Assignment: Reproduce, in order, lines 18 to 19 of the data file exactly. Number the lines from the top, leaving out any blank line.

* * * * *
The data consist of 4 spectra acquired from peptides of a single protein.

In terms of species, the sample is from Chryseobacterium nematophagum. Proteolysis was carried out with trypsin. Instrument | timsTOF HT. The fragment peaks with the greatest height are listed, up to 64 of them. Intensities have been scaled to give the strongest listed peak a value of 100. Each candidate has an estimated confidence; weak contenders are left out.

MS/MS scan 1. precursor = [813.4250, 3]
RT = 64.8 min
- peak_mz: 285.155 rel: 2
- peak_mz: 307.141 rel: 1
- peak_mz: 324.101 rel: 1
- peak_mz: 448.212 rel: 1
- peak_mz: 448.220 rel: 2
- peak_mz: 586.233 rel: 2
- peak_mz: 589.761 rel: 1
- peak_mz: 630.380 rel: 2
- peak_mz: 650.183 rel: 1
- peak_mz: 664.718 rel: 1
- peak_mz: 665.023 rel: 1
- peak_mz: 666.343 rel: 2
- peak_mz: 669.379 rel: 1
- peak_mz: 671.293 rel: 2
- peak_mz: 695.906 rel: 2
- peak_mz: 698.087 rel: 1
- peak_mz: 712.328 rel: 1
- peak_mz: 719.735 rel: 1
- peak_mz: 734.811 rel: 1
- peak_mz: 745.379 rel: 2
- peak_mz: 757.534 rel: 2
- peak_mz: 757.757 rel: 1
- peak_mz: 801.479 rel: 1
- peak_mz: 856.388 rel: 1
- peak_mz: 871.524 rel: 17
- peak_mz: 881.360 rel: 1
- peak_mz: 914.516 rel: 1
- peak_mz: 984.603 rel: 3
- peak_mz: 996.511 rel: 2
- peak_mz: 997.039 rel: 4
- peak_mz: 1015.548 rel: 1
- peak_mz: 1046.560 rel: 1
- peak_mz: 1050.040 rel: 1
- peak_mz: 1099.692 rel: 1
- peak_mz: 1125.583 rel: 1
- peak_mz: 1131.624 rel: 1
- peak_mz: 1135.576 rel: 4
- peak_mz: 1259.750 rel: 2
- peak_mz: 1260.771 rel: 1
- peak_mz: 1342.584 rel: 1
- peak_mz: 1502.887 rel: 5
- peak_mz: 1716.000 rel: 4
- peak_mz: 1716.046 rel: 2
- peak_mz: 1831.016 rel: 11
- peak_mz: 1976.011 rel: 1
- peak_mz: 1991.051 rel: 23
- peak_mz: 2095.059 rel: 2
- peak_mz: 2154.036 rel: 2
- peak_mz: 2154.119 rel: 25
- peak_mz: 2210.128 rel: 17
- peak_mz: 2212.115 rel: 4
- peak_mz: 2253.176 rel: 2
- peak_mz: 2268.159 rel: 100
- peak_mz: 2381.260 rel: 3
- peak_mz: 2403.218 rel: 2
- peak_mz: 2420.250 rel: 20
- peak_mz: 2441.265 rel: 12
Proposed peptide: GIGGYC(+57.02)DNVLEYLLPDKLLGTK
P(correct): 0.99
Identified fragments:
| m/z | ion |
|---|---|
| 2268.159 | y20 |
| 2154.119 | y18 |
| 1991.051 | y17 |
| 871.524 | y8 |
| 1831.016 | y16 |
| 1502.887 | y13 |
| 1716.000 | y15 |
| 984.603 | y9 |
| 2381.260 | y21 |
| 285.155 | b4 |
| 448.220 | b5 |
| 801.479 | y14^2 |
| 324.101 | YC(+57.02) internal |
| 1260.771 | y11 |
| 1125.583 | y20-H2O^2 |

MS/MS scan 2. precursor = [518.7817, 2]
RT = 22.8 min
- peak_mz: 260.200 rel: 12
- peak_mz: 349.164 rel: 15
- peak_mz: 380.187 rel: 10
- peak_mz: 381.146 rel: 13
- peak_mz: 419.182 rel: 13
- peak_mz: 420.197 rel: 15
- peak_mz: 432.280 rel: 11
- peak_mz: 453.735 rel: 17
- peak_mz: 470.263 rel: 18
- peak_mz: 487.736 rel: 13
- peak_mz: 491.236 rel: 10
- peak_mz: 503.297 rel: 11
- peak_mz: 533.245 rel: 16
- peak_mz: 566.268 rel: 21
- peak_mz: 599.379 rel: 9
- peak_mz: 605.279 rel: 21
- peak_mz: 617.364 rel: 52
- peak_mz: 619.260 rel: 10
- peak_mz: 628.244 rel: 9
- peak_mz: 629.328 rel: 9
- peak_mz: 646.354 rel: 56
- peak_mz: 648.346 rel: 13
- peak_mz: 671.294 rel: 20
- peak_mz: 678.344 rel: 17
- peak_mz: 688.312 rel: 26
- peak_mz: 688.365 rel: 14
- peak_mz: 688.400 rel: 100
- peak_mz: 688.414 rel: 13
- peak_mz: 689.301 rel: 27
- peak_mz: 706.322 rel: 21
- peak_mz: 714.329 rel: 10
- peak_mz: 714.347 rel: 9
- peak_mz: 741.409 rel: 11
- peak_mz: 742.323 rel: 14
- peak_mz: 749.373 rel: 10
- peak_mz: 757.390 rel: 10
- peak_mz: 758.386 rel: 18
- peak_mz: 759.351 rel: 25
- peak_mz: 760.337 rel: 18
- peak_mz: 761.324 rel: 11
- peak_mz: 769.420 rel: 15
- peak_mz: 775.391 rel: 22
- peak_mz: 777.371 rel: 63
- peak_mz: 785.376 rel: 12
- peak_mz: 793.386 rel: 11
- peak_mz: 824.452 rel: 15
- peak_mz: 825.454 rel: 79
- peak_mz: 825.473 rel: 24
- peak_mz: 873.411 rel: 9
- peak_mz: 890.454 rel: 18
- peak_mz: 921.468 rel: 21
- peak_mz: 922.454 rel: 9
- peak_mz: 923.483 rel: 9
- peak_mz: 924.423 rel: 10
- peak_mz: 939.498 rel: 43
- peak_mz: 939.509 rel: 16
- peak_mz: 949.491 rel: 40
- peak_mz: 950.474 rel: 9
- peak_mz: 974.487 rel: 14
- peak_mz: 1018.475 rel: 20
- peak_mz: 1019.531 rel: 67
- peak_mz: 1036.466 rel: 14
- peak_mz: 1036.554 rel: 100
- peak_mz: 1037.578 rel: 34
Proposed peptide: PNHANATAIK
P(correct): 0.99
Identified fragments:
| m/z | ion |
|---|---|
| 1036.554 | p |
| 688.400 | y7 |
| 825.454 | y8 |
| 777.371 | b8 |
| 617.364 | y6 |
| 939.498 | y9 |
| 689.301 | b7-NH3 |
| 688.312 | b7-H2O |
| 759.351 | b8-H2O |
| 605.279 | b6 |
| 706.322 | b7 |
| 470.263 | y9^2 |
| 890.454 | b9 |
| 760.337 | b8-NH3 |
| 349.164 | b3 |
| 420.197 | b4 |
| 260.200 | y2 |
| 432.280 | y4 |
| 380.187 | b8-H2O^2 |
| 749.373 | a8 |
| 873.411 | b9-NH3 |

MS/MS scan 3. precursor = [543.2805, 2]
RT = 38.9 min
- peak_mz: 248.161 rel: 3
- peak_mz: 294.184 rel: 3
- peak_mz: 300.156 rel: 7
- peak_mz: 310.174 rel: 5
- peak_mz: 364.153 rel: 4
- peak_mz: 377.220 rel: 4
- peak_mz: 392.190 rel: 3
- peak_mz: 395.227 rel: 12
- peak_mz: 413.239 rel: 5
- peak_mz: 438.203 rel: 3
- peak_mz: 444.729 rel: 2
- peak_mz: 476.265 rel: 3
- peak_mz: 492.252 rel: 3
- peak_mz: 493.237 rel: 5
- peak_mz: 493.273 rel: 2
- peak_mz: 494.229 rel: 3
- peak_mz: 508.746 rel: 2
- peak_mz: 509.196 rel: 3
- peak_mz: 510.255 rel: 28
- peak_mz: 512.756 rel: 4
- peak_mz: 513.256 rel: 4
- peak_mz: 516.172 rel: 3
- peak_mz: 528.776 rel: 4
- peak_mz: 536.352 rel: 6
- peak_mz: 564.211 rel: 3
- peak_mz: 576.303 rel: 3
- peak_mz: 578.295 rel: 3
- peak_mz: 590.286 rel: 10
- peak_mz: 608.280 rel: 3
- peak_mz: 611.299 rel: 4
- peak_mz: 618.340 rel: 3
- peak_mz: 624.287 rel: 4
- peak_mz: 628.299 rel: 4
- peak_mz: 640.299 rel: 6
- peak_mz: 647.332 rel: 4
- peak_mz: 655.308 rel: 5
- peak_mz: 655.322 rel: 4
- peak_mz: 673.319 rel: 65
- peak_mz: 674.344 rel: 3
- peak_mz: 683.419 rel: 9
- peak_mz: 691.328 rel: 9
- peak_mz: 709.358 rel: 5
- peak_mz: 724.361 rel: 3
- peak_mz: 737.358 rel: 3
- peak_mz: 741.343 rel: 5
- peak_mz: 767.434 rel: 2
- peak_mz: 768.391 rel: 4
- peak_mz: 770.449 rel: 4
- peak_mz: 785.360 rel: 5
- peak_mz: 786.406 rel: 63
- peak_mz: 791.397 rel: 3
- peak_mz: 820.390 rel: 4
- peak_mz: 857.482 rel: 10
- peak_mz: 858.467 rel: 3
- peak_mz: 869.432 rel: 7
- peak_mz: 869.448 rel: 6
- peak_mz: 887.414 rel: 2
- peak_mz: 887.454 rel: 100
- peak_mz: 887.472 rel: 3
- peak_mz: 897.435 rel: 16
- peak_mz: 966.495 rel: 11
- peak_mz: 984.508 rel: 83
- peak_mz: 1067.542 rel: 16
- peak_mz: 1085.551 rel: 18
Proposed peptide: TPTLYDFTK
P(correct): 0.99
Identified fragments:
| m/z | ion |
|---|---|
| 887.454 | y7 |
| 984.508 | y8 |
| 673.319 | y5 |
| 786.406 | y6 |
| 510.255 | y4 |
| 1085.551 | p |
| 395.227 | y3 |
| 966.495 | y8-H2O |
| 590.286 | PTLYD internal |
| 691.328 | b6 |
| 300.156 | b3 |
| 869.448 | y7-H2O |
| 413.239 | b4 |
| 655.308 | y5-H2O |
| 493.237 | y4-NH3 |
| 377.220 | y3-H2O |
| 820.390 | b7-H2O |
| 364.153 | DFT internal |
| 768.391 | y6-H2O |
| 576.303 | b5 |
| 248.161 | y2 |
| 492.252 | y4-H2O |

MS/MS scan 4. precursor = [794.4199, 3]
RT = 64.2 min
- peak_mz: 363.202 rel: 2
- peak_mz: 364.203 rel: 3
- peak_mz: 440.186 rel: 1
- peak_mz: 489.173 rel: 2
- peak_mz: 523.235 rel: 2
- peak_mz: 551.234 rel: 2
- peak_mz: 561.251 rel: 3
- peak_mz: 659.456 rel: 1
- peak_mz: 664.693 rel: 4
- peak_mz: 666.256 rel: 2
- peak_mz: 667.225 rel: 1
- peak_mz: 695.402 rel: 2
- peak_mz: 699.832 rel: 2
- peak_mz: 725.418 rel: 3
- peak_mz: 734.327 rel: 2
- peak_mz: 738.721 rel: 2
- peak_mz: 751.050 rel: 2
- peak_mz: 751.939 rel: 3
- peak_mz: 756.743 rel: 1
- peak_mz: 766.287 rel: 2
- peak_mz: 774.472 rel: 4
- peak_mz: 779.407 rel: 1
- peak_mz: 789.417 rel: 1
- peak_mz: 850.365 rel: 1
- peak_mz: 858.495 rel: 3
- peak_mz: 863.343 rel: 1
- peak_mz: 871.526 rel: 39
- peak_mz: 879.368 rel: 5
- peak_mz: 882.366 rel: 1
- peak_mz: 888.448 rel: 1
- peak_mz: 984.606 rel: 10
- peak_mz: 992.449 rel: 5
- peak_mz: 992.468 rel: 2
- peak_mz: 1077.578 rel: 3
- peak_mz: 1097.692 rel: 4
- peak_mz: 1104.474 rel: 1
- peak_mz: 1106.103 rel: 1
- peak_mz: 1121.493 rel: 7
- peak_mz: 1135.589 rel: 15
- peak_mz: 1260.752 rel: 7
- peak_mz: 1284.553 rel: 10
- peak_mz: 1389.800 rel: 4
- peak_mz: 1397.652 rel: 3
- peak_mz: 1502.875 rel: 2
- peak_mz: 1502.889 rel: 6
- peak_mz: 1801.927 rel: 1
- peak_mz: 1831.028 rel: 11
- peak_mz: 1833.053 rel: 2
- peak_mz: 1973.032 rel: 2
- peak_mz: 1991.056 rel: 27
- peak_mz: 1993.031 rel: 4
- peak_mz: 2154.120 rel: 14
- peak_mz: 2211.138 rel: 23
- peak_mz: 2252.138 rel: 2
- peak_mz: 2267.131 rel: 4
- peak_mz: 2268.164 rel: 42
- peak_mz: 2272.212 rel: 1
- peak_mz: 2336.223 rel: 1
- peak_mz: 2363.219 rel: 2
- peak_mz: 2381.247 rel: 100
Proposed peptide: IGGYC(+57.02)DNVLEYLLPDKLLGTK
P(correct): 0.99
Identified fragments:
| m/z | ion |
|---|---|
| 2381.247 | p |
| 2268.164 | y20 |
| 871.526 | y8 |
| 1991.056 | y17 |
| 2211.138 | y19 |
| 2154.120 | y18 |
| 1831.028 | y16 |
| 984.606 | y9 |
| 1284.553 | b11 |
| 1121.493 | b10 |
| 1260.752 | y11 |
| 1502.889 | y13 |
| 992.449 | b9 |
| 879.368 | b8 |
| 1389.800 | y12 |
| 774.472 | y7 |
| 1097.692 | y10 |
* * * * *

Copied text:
- peak_mz: 671.293 rel: 2
- peak_mz: 695.906 rel: 2